Tremblay's salamander

Tremblay's salamander (Ambystoma tremblayi) is a member of the family Ambystomidae from the United States of America and Canada. Reaching between 9.3 and 16 cm (3.7 and 6.3 in), the salamander is long and slender with many bluish-white markings. It is dark gray to gray-black and the area around the vent is black. Tremblay's salamander is a hybrid species of Jefferson salamanders (A. jeffersonianum) and blue-spotted salamanders (A. laterale). This hybridization created two all-female species: Tremblay's and silvery salamanders. These genetic curiosities possess three sets of chromosomes instead of the normal two.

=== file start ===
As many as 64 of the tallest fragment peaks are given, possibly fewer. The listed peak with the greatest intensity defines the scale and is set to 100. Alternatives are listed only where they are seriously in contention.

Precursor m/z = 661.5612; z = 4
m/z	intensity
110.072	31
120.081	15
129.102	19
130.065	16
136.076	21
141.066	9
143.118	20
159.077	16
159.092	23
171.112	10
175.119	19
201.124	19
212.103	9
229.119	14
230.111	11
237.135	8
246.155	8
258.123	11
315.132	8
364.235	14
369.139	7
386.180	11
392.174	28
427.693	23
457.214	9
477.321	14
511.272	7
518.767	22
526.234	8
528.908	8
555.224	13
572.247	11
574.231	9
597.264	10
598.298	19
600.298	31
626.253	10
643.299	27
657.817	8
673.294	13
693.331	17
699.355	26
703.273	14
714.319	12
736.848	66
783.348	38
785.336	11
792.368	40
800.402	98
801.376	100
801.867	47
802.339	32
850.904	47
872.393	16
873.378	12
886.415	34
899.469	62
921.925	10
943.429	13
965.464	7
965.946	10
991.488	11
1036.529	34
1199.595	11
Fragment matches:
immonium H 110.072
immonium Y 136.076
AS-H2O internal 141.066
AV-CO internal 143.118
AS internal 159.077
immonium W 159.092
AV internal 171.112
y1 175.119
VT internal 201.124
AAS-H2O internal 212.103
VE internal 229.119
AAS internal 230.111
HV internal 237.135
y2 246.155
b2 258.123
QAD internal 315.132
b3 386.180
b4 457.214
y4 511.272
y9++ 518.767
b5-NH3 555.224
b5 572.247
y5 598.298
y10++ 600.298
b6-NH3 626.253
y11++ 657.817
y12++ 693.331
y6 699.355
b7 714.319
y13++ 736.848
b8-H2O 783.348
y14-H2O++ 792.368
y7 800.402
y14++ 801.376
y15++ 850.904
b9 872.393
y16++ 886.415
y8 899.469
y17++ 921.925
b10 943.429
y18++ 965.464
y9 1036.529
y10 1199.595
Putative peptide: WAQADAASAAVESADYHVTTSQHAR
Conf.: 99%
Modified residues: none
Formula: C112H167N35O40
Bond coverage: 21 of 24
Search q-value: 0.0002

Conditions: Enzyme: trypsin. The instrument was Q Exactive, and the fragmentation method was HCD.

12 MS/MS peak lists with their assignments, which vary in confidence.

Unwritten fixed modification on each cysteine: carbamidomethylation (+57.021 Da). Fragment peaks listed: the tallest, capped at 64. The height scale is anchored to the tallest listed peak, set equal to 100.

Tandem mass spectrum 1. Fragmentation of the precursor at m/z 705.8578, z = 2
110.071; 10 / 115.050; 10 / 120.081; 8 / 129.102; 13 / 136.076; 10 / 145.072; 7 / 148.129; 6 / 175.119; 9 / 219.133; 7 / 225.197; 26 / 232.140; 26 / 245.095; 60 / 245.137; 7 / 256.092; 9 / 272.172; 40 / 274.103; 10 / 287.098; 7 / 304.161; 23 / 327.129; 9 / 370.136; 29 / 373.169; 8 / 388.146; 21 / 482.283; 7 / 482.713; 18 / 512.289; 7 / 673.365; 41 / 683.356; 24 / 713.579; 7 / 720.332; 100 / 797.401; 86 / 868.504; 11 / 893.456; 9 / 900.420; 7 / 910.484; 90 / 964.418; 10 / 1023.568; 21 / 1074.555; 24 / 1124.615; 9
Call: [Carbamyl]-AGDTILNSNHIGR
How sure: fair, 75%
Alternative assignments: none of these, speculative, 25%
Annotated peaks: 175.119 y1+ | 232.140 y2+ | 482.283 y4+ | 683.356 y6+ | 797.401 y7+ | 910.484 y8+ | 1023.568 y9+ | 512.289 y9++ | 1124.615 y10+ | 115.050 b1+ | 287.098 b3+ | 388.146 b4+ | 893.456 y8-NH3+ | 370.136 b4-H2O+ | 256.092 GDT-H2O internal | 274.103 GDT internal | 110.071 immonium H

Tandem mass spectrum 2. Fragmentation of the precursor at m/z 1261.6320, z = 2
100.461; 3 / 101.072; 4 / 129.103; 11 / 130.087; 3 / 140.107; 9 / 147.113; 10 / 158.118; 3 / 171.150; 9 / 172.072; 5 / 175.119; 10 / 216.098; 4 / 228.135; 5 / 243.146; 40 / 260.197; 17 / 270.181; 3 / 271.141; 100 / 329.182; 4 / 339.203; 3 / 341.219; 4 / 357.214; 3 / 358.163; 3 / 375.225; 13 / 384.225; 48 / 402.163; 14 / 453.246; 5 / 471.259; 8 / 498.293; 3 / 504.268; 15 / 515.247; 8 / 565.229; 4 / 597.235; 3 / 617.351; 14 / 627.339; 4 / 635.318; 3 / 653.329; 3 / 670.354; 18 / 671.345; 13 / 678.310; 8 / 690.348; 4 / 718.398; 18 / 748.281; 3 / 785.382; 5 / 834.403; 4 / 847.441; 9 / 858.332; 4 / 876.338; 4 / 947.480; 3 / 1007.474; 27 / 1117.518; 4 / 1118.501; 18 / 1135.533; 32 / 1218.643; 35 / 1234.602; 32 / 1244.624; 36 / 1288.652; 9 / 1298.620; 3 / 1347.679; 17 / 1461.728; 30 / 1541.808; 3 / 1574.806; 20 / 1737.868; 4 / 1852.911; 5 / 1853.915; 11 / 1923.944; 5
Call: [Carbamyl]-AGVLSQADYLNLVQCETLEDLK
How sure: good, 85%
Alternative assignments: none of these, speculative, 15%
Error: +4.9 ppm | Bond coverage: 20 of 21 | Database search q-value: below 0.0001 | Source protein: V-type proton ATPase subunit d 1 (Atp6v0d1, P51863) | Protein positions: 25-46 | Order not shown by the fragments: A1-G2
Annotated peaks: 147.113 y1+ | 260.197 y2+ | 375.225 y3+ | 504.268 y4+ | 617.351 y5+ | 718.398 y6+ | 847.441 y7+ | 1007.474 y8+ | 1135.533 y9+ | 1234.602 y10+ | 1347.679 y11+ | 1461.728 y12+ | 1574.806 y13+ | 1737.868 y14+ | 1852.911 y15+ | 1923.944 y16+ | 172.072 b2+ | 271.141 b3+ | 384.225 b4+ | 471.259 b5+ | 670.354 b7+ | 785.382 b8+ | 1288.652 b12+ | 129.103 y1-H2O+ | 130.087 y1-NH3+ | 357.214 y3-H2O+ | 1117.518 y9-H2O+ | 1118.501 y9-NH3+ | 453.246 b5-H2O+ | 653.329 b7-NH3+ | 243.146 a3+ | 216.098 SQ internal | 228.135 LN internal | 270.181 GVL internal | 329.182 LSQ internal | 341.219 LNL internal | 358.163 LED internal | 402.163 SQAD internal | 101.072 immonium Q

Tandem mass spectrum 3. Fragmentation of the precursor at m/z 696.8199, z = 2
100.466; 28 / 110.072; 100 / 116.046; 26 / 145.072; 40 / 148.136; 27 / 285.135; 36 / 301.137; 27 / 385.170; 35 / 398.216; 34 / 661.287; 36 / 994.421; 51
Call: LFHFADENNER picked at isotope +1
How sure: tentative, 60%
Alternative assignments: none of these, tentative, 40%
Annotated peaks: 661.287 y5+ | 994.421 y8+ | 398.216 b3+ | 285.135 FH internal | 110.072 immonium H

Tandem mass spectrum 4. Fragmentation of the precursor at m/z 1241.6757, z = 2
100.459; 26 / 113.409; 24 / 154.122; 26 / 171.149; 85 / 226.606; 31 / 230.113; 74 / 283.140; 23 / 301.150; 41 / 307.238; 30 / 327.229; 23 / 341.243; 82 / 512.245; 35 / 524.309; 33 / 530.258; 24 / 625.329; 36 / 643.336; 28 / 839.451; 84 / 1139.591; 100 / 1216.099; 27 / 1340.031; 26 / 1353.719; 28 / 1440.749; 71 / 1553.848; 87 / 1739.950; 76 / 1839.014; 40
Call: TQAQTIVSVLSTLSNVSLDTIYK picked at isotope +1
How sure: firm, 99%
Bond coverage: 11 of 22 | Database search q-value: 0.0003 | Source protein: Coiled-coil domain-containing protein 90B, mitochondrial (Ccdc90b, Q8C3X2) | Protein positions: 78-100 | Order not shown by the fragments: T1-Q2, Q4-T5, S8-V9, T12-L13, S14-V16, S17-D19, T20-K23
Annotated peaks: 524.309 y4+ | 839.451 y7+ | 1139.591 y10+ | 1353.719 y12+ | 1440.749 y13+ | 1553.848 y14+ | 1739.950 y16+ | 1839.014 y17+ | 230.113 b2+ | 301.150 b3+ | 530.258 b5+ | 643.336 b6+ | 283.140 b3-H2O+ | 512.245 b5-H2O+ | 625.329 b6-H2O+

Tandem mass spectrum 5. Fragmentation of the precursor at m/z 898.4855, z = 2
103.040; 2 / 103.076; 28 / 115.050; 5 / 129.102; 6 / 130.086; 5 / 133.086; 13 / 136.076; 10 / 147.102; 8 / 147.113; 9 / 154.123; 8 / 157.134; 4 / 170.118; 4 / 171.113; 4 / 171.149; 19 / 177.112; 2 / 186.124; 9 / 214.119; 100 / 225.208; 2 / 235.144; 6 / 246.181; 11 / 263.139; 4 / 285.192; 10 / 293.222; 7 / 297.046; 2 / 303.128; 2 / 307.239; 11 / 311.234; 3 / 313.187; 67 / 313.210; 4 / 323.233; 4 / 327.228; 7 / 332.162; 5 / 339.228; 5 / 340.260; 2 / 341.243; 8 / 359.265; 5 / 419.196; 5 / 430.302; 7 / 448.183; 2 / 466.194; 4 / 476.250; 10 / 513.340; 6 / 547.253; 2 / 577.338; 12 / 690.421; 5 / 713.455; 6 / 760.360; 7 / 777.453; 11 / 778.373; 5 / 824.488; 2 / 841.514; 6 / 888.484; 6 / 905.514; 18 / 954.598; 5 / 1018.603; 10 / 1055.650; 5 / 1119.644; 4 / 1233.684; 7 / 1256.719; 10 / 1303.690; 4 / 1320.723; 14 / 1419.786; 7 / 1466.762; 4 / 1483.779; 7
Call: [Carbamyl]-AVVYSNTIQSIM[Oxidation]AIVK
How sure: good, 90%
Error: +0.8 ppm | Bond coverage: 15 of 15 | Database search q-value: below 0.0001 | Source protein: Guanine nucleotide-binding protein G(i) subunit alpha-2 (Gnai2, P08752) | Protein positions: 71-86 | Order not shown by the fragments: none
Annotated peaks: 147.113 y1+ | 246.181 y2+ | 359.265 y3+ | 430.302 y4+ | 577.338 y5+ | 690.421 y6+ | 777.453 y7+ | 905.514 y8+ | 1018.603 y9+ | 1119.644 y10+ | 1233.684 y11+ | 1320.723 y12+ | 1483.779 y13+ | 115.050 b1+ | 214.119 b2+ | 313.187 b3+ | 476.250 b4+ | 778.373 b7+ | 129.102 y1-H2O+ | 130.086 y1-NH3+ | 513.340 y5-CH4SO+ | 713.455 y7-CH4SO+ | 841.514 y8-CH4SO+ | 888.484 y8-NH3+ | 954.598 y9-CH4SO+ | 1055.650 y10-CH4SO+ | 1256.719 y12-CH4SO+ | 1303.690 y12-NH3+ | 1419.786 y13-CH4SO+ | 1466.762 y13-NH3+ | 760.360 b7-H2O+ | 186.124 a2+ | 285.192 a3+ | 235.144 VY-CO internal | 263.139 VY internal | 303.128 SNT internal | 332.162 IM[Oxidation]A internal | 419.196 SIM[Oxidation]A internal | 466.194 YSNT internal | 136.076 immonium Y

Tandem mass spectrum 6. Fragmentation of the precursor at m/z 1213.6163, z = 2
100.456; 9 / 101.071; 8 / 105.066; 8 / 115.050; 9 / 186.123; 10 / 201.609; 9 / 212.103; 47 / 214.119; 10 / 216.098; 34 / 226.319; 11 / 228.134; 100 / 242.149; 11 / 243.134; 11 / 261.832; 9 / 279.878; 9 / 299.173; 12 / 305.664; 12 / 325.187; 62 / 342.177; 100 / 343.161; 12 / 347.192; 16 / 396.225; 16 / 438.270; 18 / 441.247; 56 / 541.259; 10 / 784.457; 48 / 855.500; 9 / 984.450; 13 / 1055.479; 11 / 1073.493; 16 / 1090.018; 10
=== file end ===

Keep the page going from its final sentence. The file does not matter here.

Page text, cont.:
Tremblay's salamander
Scientific classification edit
Kingdom: Animalia
Phylum: Chordata
Class: Amphibia
Order: Urodela
Family: Ambystomatidae
Genus: Ambystoma
Species:
A. tremblayi
Binomial name
Ambystoma tremblayi
Comeau, 1943

BehaviourEdit

Tremblay's salamanders breed with male blue-spotted salamanders from March to April. Eggs are laid singly or in small masses of 6 to 10 eggs on debris at pond bottom. The males' chromosome contribution only stimulates the egg's development; its genetic material is ignored. It is not often observed and its diet and lifestyle are unknown.

Habitat and rangeEdit

These salamanders live on the bottom of deciduous forests from northern Wisconsin, northern Indiana, northern Ohio, and southern Michigan east through southern Quebec to the New England coastal plain.

See alsoEdit

ReferencesEdit

  • National Audubon Society Field Guide to Reptiles and Amphibians